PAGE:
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Data Mining in Franchising

Data Mining in Franchising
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Author(s): Ye-Sho Chen (Louisiana State University, USA), Grace Hua (Louisiana State University, USA) and Bob Justis (Louisiana State University, USA)
Copyright: 2009
Pages: 9
Source title: Encyclopedia of Information Science and Technology, Second Edition
Source Author(s)/Editor(s): Mehdi Khosrow-Pour, D.B.A. (Information Resources Management Association, USA)
DOI: 10.4018/978-1-60566-026-4.ch148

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Abstract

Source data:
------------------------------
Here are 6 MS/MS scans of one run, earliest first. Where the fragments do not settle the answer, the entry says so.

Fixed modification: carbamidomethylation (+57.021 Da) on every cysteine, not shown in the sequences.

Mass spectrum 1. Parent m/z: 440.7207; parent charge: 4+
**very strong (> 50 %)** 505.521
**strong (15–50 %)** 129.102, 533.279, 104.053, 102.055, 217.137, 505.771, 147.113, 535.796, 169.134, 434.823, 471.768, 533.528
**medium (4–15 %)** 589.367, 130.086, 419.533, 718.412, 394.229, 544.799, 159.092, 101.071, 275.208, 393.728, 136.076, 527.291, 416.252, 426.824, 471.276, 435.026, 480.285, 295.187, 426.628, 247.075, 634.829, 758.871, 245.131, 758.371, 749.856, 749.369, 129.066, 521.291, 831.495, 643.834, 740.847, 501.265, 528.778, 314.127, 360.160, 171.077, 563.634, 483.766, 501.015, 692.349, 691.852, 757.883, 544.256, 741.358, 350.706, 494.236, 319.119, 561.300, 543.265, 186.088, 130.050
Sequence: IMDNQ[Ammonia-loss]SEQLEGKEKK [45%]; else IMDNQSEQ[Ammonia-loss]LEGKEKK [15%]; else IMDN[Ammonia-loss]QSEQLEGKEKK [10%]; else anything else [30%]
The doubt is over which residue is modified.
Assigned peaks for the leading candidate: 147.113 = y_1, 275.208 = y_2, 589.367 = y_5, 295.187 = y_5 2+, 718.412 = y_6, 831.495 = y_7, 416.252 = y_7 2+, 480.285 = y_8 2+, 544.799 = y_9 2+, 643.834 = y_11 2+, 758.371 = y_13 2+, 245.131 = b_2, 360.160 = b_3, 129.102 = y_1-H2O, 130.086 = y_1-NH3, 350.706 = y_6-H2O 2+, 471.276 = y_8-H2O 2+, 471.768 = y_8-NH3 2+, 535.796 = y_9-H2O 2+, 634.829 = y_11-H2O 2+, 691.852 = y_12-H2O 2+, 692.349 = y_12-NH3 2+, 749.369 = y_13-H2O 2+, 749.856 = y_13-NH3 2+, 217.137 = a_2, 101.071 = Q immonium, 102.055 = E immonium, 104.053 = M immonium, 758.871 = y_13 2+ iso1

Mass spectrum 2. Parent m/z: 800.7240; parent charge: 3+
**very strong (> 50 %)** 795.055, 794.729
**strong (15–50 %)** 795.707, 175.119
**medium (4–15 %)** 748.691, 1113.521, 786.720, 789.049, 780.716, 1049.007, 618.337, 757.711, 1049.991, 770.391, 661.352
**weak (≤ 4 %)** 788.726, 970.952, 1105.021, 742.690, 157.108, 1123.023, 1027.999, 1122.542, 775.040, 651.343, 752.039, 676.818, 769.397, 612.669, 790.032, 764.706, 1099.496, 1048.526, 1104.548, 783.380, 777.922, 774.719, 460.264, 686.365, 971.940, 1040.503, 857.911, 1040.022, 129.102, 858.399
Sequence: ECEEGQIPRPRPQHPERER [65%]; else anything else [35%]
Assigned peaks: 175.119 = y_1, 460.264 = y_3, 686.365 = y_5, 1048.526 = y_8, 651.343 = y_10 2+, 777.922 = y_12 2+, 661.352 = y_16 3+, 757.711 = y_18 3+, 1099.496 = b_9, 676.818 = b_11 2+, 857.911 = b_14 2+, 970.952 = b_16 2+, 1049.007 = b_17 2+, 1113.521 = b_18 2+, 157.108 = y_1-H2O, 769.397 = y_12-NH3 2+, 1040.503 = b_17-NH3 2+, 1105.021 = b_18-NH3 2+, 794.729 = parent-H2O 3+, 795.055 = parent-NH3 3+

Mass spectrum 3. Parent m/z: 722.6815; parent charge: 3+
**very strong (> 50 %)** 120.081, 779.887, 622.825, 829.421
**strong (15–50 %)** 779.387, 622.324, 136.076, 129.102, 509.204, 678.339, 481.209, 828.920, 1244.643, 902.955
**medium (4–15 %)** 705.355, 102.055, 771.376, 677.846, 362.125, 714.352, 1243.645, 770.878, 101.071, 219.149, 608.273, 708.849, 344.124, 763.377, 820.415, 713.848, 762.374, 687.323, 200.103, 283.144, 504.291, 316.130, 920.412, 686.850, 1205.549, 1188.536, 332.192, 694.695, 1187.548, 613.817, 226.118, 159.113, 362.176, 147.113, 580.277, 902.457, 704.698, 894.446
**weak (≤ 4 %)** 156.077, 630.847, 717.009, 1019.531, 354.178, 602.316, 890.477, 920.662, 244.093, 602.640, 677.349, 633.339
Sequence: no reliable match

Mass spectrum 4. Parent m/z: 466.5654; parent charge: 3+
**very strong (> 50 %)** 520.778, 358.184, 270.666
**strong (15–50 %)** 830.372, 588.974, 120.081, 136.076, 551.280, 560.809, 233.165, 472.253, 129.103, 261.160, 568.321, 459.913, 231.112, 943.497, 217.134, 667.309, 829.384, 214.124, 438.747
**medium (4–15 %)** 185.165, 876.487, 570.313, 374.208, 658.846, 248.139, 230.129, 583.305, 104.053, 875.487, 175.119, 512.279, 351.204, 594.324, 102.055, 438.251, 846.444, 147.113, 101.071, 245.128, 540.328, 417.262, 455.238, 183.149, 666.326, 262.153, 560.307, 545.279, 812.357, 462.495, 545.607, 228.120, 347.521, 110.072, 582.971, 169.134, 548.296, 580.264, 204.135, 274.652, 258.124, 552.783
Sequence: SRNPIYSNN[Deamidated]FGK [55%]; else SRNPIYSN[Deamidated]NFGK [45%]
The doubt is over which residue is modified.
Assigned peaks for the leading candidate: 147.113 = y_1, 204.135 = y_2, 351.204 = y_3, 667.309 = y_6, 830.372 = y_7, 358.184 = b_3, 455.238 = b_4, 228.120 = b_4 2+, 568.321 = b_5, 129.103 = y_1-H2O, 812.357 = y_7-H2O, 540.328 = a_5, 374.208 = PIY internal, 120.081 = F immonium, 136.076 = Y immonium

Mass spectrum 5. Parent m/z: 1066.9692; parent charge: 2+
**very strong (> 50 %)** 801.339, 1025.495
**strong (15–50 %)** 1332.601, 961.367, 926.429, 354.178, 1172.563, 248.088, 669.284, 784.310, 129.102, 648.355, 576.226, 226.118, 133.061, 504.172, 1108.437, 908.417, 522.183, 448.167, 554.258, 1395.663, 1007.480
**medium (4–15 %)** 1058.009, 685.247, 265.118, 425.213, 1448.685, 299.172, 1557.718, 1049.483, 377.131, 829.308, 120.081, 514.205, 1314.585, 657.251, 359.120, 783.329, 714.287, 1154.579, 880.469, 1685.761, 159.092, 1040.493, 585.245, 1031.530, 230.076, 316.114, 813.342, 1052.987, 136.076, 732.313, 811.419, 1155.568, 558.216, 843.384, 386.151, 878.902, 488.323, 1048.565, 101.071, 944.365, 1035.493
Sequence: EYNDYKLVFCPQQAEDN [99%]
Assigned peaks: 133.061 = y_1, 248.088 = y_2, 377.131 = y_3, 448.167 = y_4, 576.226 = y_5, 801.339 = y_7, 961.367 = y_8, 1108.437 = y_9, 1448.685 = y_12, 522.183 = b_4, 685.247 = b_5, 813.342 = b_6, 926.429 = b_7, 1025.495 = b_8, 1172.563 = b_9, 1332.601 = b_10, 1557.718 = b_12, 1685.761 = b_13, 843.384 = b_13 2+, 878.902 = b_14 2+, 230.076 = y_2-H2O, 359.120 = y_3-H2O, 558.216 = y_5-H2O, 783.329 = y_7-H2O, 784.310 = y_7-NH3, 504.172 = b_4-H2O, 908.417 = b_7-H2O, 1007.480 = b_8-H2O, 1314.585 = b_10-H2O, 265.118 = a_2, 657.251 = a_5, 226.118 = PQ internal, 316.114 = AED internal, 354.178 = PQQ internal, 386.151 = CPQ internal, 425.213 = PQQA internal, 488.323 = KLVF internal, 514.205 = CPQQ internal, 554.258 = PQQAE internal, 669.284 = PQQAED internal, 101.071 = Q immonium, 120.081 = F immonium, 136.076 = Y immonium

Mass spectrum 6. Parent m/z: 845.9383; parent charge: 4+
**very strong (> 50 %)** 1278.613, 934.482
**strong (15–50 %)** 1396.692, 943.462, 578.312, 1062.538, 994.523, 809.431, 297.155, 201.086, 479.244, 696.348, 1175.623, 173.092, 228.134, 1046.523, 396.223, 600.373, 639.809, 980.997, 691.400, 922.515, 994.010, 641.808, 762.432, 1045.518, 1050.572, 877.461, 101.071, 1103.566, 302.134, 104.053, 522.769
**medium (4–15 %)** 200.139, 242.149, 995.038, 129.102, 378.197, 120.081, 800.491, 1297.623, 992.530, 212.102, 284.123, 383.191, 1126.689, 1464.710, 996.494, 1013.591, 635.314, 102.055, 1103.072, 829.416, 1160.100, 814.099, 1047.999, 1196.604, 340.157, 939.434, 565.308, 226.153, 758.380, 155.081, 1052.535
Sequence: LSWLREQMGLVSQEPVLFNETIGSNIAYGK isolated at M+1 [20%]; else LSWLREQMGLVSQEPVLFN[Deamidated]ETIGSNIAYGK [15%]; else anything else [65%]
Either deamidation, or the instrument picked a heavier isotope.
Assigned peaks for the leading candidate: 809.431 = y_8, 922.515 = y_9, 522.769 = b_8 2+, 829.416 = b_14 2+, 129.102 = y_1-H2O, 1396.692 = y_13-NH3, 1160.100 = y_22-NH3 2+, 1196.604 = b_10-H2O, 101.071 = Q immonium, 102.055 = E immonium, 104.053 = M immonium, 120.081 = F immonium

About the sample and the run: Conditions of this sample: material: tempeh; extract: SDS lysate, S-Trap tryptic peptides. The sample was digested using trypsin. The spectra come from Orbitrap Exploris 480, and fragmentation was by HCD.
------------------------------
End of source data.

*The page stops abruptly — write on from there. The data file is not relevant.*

Franchising has been a popular approach given the high rate of business failures (Justis & Judd, 2002; Thomas & Seid, 2000). Its popularity continues to increase, as we witness an emergence of a new business model, Netchising, which is the combination power of the Internet for global demand-andsupply processes and the international franchising arrangement for local responsiveness (Chen, Justis, & Yang, 2004). For example, Entrepreneur magazine—well known for its Franchise 500 listing—in 2001 included Tech Businesses into its Franchise Zone that contains Internet Businesses, Tech Training, and Miscellaneous Tech Businesses. At the time of this writing, 40 companies are on its list. Netchising is an effective global e-business growth strategy (Chen, Chen, & Wu, 2006), since it can “offer potentially huge benefits over traditional exporting or foreign direct investment approaches to globalization” and is “a powerful concept with potentially broad applications” (Davenport, 2000, p. 52). In his best seller, Business @ the Speed of Thought, Bill Gates (1999) wrote, “Information technology and business are becoming inextricably interwoven. I don’t think anybody can talk meaningfully about one without talking about the other” (p. 6). Gates’ point is quite true when one talks about data mining in franchise organizations. Despite its popularity as a global e-business growth strategy, there is no guarantee that the franchising business model will render continuous success in the hypercompetitive environment. This can be evidenced from the constant up-and-down ranking of the Franchise 500. Thus, to see how data mining can be “meaningfully” used in franchise organizations, one needs to know how franchising really works. In the next section, we show that (1) building up a good “family” relationship between the franchisor and the franchisee is the real essence of franchising, and (2) proven working knowledge is the foundation of the “family” relationship. We then discuss in the following three sections the process of how to make data mining “meaningful” in franchising. Finally, future trends of data mining in Netchising are briefly described.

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